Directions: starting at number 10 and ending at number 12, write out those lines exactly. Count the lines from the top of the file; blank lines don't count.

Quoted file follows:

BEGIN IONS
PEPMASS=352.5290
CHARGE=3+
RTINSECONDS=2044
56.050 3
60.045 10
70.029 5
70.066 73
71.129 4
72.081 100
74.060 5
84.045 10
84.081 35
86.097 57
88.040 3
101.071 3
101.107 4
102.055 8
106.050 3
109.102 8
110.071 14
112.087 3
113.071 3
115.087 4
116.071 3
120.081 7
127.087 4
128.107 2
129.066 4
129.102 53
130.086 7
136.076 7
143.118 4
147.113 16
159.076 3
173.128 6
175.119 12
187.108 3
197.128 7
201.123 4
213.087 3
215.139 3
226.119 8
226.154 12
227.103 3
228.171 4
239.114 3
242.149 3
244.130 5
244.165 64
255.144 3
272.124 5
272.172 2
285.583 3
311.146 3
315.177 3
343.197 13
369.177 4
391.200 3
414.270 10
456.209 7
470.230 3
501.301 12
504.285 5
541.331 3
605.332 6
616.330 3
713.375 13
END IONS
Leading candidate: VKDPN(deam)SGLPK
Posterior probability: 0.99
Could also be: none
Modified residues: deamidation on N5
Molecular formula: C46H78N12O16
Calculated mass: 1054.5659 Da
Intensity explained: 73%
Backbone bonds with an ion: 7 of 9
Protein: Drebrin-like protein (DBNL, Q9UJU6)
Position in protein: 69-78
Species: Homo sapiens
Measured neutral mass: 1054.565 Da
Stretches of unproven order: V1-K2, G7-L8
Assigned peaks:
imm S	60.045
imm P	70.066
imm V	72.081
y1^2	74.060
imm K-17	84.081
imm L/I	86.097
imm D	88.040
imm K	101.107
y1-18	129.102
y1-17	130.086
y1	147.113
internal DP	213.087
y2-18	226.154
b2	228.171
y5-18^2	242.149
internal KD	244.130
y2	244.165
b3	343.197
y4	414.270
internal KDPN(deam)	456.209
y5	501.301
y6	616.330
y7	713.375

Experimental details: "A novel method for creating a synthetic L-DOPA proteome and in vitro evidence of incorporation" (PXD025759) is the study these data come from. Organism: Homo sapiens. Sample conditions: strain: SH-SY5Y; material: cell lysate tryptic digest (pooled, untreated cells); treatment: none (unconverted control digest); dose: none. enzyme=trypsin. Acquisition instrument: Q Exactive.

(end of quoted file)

72.081 100
74.060 5
84.045 10